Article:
"It shall be unlawful for any person.., who has been convicted in any court of a crime punishable by imprisonment for a term exceeding one year ... to ship or transport in interstate or foreign commerce, or possess in or affecting commerce, any firearm or ammunition ...." Although this statute, 18 U.S.C. § 922(g)(1), was enacted to keep firearms out of the hands of persons not entitled to possess them because of their criminal backgrounds, the scope of this statute has been controversial. Specifically, the federal circuits have disagreed as to whether the phrase "any court" applies to foreign courts as well as to domestic ones. Recently, in Small v. United States, the Supreme Court settled the dispute and held that the phrase "'any court' refers only to domestic courts." The dissenting opinion, however, presents a more convincing argument than the majority opinion-that the text of the statute is unambiguous and the phrase "any court" should encompass convictions in foreign courts as well as domestic ones. Moreover, the rationale followed by the majority ignores the plain meaning of the statute as written by Congress and supplants it with anovel canon of interpretation that frustrates the purpose of the statute and creates a dangerous precedent for future cases of statutory interpretation. To restore the strength and purpose of American gun control legislation in the wake of Small, Congress should amend § 922(g)(1) to incorporate the language proposed in Senate Bill 954.' Part II of this note presents the background of § 922(g)(1), including a brief legislative history and an examination of the split in federal circuit court decisions over the meaning of "any court." Part III discusses the factual and procedural background of Small. Part IV analyzes the majority and dissenting opinions in Small and argues that the dissent is more congruous with established principles of statutory interpretation. Finally, Part V examines the potentially dangerous impacts of the majority opinion on public safety and separation of powers and argues that Senate Bill 954 should be enacted to preserve the purpose of § 922(g)(1).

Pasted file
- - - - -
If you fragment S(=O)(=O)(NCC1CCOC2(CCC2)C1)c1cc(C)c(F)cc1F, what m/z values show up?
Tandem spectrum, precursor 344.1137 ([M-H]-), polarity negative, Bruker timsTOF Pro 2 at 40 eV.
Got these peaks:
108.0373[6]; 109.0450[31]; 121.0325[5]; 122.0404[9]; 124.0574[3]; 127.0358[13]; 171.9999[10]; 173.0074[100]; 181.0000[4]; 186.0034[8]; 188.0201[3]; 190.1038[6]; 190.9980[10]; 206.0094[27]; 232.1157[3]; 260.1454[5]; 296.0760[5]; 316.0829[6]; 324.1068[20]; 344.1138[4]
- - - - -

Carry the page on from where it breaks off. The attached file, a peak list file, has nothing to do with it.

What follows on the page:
Lee G. Lester,
Small v. United States: Defining "Any" As A Subset of "Any",
U. Rich. L. Rev.
Available at: https://scholarship.richmond.edu/lawreview/vol40/iss2/9